Nigerian Association of Energy Economists, NAEE, yesterday, expressed concern over the protracted reforms in the energy industry, notably power, oil and gas, saying that these reforms, which are over 10 years now, should have been concluded and yielding results.
The association also said the development has led to loss of confidence in governance by the people and prospective investors, who would have brought in funds to boost econimic development.
Speaking with newsmen in Lagos, President of the Association, Prof. Adeola Adenikinju, identified several factors mitigating the progress of the reforms to include: lack of political will to see reforms through due to varied special interests, which have been used to either slow down the processes or reverse them completely; alienation of Nigerians and other stakeholders from the reforms, leading to resistance in implementation, especially the power privatisation, deregulation of the downstream and passage of the Petroleum Industry Bill, PIB; intra-government conflicts with those for and against the process working to undermine one another’s interests, which for instance, have kept the PIB in the National Assembly for more than 10 years.
Also, this is indicative that the reforms may not have the full support of those in government’s top hierarchy. Policy swings and disruptions of timelines leading to credibility gaps among investors and target misses and loss of confidence in the process. Lack of sanctions for missing targets has ensured continuous policy somersaults and lack of commitment to set targets, notwithstanding the institution of performance bonds by the current administration.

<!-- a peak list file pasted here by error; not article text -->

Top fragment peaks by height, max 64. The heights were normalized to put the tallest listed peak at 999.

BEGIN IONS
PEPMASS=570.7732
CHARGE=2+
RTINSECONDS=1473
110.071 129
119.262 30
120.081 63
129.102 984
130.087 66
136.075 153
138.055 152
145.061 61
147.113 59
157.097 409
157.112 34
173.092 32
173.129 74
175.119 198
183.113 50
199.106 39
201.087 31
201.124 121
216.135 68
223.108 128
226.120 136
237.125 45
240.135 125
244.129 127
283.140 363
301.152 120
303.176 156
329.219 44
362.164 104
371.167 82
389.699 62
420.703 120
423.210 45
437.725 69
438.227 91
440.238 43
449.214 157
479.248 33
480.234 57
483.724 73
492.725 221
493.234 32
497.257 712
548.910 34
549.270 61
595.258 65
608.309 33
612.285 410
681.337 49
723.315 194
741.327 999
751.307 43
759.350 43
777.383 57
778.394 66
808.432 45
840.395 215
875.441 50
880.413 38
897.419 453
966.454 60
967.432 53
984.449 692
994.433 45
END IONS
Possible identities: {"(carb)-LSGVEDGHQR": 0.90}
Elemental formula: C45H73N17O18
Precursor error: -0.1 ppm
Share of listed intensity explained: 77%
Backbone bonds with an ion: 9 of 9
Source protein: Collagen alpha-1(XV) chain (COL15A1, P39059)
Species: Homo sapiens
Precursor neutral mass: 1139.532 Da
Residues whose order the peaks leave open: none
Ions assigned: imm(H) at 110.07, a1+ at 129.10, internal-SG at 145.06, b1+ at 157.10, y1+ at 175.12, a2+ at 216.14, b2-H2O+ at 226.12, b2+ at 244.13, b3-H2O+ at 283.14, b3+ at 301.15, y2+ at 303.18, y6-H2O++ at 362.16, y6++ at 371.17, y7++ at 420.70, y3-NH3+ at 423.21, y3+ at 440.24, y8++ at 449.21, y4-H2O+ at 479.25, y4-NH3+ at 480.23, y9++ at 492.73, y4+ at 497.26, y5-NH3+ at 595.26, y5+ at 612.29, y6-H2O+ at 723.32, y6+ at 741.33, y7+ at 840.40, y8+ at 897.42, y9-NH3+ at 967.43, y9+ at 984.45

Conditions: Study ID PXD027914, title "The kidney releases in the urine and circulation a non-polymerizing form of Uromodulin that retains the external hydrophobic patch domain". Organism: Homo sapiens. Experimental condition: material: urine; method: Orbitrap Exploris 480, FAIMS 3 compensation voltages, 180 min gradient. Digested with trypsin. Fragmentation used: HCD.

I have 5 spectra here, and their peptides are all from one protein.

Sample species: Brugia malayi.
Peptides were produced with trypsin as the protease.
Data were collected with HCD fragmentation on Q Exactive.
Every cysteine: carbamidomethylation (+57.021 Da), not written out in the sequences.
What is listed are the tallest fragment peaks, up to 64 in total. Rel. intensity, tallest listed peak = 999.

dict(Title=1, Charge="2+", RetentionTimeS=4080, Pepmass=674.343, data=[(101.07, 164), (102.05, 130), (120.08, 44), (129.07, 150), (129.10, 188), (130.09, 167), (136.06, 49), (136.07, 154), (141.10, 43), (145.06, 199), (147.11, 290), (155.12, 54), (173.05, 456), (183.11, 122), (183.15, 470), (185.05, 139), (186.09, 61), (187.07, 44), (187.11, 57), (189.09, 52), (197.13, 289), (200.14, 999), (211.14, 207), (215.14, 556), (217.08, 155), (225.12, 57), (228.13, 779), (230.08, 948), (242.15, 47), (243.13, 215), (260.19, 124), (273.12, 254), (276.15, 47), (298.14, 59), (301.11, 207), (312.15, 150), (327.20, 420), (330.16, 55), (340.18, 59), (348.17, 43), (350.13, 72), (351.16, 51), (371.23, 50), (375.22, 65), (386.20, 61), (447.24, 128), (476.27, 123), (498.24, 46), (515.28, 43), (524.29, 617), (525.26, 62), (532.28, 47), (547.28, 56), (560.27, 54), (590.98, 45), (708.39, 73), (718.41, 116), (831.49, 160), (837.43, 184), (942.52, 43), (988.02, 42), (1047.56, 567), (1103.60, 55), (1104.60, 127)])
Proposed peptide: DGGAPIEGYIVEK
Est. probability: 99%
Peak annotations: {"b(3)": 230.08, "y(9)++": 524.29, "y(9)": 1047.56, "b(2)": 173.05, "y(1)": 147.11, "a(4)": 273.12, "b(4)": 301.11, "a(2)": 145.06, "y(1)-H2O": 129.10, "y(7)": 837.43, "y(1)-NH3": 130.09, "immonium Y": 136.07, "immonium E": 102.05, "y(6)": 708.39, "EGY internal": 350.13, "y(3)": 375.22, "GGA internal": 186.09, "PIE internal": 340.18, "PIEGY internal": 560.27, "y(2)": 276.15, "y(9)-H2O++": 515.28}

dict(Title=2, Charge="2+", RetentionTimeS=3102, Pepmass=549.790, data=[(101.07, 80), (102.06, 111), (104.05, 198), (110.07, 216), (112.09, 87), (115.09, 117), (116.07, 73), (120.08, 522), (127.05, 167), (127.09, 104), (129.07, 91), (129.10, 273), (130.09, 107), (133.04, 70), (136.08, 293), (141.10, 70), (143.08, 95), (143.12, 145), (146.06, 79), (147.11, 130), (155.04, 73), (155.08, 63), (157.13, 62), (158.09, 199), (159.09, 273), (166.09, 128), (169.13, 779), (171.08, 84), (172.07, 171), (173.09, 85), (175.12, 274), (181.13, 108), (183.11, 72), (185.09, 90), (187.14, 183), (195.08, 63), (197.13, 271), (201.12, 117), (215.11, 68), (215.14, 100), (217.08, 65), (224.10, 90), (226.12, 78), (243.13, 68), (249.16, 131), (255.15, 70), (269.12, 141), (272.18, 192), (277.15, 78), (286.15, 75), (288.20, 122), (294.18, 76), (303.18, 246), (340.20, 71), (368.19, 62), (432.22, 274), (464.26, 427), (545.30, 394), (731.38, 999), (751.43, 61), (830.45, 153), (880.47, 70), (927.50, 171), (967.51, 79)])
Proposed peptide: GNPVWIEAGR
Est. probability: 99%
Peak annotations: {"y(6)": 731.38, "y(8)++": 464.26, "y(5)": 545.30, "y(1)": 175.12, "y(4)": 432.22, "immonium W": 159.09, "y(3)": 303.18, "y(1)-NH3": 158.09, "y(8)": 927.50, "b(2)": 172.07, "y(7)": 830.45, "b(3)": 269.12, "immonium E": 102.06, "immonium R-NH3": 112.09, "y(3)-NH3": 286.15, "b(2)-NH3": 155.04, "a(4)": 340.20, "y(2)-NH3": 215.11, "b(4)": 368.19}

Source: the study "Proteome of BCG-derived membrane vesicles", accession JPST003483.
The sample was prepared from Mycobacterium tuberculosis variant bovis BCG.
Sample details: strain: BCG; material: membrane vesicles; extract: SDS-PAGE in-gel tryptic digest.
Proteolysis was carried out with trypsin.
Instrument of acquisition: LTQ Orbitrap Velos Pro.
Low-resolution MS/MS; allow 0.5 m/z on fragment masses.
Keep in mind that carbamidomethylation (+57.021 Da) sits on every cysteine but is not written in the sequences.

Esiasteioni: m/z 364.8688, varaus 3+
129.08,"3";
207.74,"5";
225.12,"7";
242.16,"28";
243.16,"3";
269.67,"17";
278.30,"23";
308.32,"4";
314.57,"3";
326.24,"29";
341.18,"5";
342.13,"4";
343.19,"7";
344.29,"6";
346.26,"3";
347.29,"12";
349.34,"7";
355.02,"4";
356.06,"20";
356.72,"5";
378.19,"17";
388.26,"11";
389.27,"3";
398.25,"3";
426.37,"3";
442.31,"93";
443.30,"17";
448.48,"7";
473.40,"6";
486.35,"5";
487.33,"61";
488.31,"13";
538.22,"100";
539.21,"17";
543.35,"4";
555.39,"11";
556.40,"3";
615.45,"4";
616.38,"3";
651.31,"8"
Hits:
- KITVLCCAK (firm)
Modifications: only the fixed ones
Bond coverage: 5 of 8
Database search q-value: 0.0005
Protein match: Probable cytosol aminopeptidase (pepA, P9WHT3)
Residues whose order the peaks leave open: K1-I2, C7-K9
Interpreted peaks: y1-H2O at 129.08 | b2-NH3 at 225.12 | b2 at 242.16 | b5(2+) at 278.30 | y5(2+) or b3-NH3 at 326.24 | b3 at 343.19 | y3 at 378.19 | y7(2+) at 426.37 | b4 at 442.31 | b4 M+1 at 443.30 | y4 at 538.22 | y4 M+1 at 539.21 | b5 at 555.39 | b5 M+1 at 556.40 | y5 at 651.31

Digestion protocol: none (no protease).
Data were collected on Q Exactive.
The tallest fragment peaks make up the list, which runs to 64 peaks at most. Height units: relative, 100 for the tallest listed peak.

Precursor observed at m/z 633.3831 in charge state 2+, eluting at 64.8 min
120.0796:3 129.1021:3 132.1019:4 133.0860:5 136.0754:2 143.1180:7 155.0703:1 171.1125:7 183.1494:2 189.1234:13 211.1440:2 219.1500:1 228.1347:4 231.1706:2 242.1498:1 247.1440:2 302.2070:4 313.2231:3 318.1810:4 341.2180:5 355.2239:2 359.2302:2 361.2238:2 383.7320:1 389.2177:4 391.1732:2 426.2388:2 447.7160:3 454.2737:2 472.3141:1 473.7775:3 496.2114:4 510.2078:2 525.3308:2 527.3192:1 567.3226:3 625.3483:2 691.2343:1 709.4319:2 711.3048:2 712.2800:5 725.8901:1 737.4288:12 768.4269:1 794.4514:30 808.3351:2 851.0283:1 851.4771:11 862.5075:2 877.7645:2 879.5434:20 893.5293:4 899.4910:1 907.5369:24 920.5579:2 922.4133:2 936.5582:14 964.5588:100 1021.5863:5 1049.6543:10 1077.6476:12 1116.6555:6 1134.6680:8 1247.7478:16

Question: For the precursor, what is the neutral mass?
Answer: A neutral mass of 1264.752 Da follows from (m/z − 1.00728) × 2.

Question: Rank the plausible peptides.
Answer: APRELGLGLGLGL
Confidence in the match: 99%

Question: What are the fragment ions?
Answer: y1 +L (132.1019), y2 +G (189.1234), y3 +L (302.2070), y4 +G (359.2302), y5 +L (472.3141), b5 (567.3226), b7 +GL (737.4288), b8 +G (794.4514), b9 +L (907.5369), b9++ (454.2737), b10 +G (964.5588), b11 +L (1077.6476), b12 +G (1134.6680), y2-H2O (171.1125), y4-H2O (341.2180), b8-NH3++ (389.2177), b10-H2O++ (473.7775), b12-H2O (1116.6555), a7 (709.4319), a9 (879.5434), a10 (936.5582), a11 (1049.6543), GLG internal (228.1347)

Adenikinju noted that the resultant effects of the above is that even where some progress had been made like in the area of power privatisation, the major international players shunned the process, leaving only the second and third level companies bidding for the electricity assets.
For the reforms to progress as desired, the Professor of Energy Economics, argued that “there must be some confidence building measures, which must precede such a major policy.”
He added that in the Nigerian environment such confidence has been taken for granted, leading to lack of understanding and mistrust of government policies and subsequent resistance, as has remained the case with fuel pump price increases.
He maintained further, “we need sufficient evidence and data based on adequate research to back up such policies. There is a dearth of data, so most policies are based on intuition. There is no evidence to support, drive and effectively guide the path of the policy reforms.
“For instance, during the last public hearing on fuel subsidy, there were no data to show how much fuel come from the refineries, how much is the daily consumption and how much is imported or exported, everything was shrouded in secrecy.”
Against this backdrop, Adenikinju said, this is why theme of the Associations’ forthcoming 6th NAEE/IAEE International Conference, is on “Energy Resource Management in a Federal System: Challenges, Constraints and Strategies,” holding in Lagos between April 22 and 23.
He noted that resource management and control have become very controversial in the recent times, adding that discussions on the issue will focus around preserving that natural resources for the benefits of present and future generations.